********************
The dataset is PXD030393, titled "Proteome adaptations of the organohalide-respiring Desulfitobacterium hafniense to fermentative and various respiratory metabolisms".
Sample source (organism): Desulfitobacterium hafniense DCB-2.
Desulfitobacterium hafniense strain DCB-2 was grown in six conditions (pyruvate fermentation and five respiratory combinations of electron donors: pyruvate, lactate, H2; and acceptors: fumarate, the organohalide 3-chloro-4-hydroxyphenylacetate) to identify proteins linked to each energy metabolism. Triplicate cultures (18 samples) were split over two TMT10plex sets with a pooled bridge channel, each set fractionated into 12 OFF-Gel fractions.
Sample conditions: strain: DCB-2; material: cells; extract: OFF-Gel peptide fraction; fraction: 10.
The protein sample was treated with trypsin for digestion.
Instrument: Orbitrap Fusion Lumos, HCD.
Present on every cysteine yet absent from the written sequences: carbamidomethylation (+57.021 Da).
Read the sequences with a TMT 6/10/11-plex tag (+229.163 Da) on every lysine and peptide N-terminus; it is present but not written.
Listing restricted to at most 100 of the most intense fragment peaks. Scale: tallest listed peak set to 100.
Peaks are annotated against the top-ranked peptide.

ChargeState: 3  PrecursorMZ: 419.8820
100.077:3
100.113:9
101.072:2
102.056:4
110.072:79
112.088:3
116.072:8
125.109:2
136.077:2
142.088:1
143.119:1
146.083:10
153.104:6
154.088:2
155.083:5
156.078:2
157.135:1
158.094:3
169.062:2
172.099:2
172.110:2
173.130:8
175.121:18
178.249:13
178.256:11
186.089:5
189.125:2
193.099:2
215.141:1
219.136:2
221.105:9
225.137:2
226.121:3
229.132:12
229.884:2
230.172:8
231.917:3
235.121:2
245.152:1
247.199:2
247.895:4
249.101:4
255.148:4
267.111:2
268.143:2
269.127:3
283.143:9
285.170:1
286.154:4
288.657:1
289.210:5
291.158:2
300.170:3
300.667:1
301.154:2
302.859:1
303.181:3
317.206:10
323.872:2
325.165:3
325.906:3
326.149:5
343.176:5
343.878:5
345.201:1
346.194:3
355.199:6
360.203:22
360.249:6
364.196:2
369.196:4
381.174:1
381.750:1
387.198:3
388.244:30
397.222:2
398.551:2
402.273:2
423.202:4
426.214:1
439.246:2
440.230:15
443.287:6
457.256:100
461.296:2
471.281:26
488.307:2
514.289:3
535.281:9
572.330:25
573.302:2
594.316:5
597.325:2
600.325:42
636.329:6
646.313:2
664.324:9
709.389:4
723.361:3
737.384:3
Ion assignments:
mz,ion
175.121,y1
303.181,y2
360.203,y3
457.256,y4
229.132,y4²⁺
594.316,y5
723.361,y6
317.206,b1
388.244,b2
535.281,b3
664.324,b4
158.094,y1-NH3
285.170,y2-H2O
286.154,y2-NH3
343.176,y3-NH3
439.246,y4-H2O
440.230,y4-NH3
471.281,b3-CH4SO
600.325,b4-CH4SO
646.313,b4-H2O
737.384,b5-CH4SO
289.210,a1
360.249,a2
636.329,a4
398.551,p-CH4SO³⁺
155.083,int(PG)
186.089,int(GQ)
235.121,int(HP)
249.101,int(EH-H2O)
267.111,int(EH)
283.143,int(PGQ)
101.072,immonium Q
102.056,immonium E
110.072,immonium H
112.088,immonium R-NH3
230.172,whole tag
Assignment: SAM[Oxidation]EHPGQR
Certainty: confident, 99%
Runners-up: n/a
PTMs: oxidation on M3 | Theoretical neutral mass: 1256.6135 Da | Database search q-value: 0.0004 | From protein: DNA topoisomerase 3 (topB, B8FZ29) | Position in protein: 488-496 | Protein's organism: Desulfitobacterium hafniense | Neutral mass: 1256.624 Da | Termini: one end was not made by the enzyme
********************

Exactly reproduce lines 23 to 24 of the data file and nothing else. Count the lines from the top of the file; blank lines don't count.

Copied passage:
146.083:10
153.104:6